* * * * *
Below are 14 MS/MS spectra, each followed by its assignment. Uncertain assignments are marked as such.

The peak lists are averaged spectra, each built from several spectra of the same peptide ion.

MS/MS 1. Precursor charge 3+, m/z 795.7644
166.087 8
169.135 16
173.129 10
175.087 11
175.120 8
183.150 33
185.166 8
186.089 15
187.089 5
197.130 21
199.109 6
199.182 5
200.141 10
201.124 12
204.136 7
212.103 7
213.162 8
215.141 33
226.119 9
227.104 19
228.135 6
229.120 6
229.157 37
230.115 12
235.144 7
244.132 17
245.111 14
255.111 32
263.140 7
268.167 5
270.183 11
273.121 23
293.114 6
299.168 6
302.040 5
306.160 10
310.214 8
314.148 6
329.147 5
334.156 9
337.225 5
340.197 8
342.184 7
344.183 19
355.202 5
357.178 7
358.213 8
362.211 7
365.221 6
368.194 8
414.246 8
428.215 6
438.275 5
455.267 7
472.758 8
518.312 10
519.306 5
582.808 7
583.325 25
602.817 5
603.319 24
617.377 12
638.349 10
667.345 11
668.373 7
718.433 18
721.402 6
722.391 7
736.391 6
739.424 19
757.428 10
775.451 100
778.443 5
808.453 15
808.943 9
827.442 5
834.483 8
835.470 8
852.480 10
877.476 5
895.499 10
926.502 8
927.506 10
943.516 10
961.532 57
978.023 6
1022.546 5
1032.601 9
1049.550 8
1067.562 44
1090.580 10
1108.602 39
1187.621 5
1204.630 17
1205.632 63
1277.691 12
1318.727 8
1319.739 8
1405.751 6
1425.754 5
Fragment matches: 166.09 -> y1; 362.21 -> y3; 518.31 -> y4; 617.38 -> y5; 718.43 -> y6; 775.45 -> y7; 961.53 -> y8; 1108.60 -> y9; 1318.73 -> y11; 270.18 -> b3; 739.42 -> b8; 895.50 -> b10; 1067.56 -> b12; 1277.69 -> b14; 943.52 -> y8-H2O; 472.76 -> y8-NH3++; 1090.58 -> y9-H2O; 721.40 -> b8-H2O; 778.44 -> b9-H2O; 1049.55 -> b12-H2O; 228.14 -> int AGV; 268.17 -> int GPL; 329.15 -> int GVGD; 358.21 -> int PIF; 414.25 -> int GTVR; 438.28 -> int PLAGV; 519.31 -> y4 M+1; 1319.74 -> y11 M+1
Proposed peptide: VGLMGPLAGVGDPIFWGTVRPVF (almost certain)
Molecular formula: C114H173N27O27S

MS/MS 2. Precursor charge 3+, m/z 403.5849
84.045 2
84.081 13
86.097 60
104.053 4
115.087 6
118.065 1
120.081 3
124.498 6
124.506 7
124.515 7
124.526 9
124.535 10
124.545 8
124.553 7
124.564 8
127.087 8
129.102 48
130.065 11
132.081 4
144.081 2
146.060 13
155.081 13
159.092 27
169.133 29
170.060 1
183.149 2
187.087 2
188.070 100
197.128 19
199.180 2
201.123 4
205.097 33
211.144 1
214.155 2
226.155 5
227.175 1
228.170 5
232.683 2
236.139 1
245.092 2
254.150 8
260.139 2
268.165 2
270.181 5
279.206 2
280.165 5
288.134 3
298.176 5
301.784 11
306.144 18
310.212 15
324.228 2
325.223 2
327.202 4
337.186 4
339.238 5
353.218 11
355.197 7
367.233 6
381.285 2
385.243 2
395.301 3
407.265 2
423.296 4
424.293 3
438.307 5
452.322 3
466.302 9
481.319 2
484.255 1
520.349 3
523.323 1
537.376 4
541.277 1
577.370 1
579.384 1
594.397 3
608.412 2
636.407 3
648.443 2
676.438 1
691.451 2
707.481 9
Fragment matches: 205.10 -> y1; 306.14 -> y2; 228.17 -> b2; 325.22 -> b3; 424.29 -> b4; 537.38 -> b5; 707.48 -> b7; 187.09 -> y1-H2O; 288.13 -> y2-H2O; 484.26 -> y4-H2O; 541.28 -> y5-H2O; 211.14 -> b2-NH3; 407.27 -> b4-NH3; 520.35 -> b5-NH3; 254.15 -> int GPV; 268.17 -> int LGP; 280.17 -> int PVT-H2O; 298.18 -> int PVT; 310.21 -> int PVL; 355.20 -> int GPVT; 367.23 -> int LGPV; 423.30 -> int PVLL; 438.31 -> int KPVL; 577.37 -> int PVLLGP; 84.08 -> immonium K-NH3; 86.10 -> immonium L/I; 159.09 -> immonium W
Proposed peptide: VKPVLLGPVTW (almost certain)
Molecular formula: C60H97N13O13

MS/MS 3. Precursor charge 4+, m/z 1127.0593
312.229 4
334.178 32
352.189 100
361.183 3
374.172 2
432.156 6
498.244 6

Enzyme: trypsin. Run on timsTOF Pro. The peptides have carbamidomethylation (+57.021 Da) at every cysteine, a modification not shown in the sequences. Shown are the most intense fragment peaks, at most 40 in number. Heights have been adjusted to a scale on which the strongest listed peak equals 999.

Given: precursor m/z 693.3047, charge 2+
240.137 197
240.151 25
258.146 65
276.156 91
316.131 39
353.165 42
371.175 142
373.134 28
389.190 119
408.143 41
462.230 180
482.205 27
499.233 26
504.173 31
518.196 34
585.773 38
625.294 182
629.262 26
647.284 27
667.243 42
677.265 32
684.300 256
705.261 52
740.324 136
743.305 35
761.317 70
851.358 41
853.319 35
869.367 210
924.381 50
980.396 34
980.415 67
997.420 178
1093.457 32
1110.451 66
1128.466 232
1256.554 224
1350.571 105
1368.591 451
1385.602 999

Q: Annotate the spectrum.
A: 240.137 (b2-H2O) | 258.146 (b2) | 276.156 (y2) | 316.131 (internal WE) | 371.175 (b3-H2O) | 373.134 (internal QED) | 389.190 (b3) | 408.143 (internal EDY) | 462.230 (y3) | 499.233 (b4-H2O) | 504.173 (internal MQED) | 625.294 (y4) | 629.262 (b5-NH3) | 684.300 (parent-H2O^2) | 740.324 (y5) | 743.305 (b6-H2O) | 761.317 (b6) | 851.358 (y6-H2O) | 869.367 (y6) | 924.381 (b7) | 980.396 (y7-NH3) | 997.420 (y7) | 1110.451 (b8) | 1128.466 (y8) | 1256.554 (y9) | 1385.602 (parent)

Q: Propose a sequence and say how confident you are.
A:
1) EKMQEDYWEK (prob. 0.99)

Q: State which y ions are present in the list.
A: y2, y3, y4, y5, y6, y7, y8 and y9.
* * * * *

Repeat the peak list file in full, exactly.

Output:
Below are 14 MS/MS spectra, each followed by its assignment. Uncertain assignments are marked as such.

The peak lists are averaged spectra, each built from several spectra of the same peptide ion.

MS/MS 1. Precursor charge 3+, m/z 795.7644
166.087 8
169.135 16
173.129 10
175.087 11
175.120 8
183.150 33
185.166 8
186.089 15
187.089 5
197.130 21
199.109 6
199.182 5
200.141 10
201.124 12
204.136 7
212.103 7
213.162 8
215.141 33
226.119 9
227.104 19
228.135 6
229.120 6
229.157 37
230.115 12
235.144 7
244.132 17
245.111 14
255.111 32
263.140 7
268.167 5
270.183 11
273.121 23
293.114 6
299.168 6
302.040 5
306.160 10
310.214 8
314.148 6
329.147 5
334.156 9
337.225 5
340.197 8
342.184 7
344.183 19
355.202 5
357.178 7
358.213 8
362.211 7
365.221 6
368.194 8
414.246 8
428.215 6
438.275 5
455.267 7
472.758 8
518.312 10
519.306 5
582.808 7
583.325 25
602.817 5
603.319 24
617.377 12
638.349 10
667.345 11
668.373 7
718.433 18
721.402 6
722.391 7
736.391 6
739.424 19
757.428 10
775.451 100
778.443 5
808.453 15
808.943 9
827.442 5
834.483 8
835.470 8
852.480 10
877.476 5
895.499 10
926.502 8
927.506 10
943.516 10
961.532 57
978.023 6
1022.546 5
1032.601 9
1049.550 8
1067.562 44
1090.580 10
1108.602 39
1187.621 5
1204.630 17
1205.632 63
1277.691 12
1318.727 8
1319.739 8
1405.751 6
1425.754 5
Fragment matches: 166.09 -> y1; 362.21 -> y3; 518.31 -> y4; 617.38 -> y5; 718.43 -> y6; 775.45 -> y7; 961.53 -> y8; 1108.60 -> y9; 1318.73 -> y11; 270.18 -> b3; 739.42 -> b8; 895.50 -> b10; 1067.56 -> b12; 1277.69 -> b14; 943.52 -> y8-H2O; 472.76 -> y8-NH3++; 1090.58 -> y9-H2O; 721.40 -> b8-H2O; 778.44 -> b9-H2O; 1049.55 -> b12-H2O; 228.14 -> int AGV; 268.17 -> int GPL; 329.15 -> int GVGD; 358.21 -> int PIF; 414.25 -> int GTVR; 438.28 -> int PLAGV; 519.31 -> y4 M+1; 1319.74 -> y11 M+1
Proposed peptide: VGLMGPLAGVGDPIFWGTVRPVF (almost certain)
Molecular formula: C114H173N27O27S

MS/MS 2. Precursor charge 3+, m/z 403.5849
84.045 2
84.081 13
86.097 60
104.053 4
115.087 6
118.065 1
120.081 3
124.498 6
124.506 7
124.515 7
124.526 9
124.535 10
124.545 8
124.553 7
124.564 8
127.087 8
129.102 48
130.065 11
132.081 4
144.081 2
146.060 13
155.081 13
159.092 27
169.133 29
170.060 1
183.149 2
187.087 2
188.070 100
197.128 19
199.180 2
201.123 4
205.097 33
211.144 1
214.155 2
226.155 5
227.175 1
228.170 5
232.683 2
236.139 1
245.092 2
254.150 8
260.139 2
268.165 2
270.181 5
279.206 2
280.165 5
288.134 3
298.176 5
301.784 11
306.144 18
310.212 15
324.228 2
325.223 2
327.202 4
337.186 4
339.238 5
353.218 11
355.197 7
367.233 6
381.285 2
385.243 2
395.301 3
407.265 2
423.296 4
424.293 3
438.307 5
452.322 3
466.302 9
481.319 2
484.255 1
520.349 3
523.323 1
537.376 4
541.277 1
577.370 1
579.384 1
594.397 3
608.412 2
636.407 3
648.443 2
676.438 1
691.451 2
707.481 9
Fragment matches: 205.10 -> y1; 306.14 -> y2; 228.17 -> b2; 325.22 -> b3; 424.29 -> b4; 537.38 -> b5; 707.48 -> b7; 187.09 -> y1-H2O; 288.13 -> y2-H2O; 484.26 -> y4-H2O; 541.28 -> y5-H2O; 211.14 -> b2-NH3; 407.27 -> b4-NH3; 520.35 -> b5-NH3; 254.15 -> int GPV; 268.17 -> int LGP; 280.17 -> int PVT-H2O; 298.18 -> int PVT; 310.21 -> int PVL; 355.20 -> int GPVT; 367.23 -> int LGPV; 423.30 -> int PVLL; 438.31 -> int KPVL; 577.37 -> int PVLLGP; 84.08 -> immonium K-NH3; 86.10 -> immonium L/I; 159.09 -> immonium W
Proposed peptide: VKPVLLGPVTW (almost certain)
Molecular formula: C60H97N13O13

MS/MS 3. Precursor charge 4+, m/z 1127.0593
312.229 4
334.178 32
352.189 100
361.183 3
374.172 2
432.156 6
498.244 6

Enzyme: trypsin. Run on timsTOF Pro. The peptides have carbamidomethylation (+57.021 Da) at every cysteine, a modification not shown in the sequences. Shown are the most intense fragment peaks, at most 40 in number. Heights have been adjusted to a scale on which the strongest listed peak equals 999.

Given: precursor m/z 693.3047, charge 2+
240.137 197
240.151 25
258.146 65
276.156 91
316.131 39
353.165 42
371.175 142
373.134 28
389.190 119
408.143 41
462.230 180
482.205 27
499.233 26
504.173 31
518.196 34
585.773 38
625.294 182
629.262 26
647.284 27
667.243 42
677.265 32
684.300 256
705.261 52
740.324 136
743.305 35
761.317 70
851.358 41
853.319 35
869.367 210
924.381 50
980.396 34
980.415 67
997.420 178
1093.457 32
1110.451 66
1128.466 232
1256.554 224
1350.571 105
1368.591 451
1385.602 999

Q: Annotate the spectrum.
A: 240.137 (b2-H2O) | 258.146 (b2) | 276.156 (y2) | 316.131 (internal WE) | 371.175 (b3-H2O) | 373.134 (internal QED) | 389.190 (b3) | 408.143 (internal EDY) | 462.230 (y3) | 499.233 (b4-H2O) | 504.173 (internal MQED) | 625.294 (y4) | 629.262 (b5-NH3) | 684.300 (parent-H2O^2) | 740.324 (y5) | 743.305 (b6-H2O) | 761.317 (b6) | 851.358 (y6-H2O) | 869.367 (y6) | 924.381 (b7) | 980.396 (y7-NH3) | 997.420 (y7) | 1110.451 (b8) | 1128.466 (y8) | 1256.554 (y9) | 1385.602 (parent)

Q: Propose a sequence and say how confident you are.
A:
1) EKMQEDYWEK (prob. 0.99)

Q: State which y ions are present in the list.
A: y2, y3, y4, y5, y6, y7, y8 and y9.